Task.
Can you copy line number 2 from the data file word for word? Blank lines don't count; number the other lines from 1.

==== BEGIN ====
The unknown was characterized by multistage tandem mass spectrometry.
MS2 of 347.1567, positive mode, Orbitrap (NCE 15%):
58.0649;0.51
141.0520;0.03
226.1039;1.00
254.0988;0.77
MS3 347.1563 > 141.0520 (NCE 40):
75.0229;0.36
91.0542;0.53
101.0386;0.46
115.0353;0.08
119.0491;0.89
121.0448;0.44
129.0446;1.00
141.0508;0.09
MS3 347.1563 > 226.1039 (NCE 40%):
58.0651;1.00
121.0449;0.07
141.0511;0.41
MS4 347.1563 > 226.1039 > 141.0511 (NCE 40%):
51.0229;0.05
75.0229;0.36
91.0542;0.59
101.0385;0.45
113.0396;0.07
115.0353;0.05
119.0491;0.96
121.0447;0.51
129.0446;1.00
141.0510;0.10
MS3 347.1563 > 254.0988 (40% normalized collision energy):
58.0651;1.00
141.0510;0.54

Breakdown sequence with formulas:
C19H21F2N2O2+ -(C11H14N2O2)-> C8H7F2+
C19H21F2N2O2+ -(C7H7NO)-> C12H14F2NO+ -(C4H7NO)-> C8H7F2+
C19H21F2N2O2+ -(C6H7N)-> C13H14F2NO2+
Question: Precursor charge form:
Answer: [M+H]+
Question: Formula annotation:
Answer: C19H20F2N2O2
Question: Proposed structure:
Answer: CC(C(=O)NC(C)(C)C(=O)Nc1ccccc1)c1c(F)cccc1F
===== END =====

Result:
MS2 of 347.1567, positive mode, Orbitrap (NCE 15%):